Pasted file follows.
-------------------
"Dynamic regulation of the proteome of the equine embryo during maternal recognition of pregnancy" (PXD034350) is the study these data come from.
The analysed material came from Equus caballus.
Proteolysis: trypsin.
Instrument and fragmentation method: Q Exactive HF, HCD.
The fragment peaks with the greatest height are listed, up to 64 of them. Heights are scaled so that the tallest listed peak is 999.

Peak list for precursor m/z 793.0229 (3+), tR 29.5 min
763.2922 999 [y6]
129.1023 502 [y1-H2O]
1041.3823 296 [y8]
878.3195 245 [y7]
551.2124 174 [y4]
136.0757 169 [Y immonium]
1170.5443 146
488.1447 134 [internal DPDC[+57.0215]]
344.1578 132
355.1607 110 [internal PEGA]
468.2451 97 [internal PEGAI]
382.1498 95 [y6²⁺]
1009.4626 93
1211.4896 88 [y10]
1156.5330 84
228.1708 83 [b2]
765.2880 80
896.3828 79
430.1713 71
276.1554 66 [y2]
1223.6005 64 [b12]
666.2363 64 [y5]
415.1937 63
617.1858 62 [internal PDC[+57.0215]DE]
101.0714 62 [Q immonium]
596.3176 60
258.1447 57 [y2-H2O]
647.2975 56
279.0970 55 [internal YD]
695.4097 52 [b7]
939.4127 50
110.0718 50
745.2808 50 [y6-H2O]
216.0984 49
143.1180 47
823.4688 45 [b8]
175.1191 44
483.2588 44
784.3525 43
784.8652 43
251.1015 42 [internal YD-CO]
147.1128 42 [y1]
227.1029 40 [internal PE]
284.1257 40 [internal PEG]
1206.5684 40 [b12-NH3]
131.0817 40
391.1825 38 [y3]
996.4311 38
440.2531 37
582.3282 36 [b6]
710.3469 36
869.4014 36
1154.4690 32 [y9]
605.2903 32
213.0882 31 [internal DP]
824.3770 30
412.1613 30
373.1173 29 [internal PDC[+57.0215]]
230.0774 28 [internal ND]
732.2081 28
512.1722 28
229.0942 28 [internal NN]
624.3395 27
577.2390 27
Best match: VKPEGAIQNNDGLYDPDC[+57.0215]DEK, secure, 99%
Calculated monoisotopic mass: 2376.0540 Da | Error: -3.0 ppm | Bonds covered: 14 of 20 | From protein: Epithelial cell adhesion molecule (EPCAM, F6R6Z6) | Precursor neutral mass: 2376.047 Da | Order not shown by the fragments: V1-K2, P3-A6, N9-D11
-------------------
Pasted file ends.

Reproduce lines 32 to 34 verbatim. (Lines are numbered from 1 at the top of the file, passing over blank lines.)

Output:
596.3176 60
258.1447 57 [y2-H2O]
647.2975 56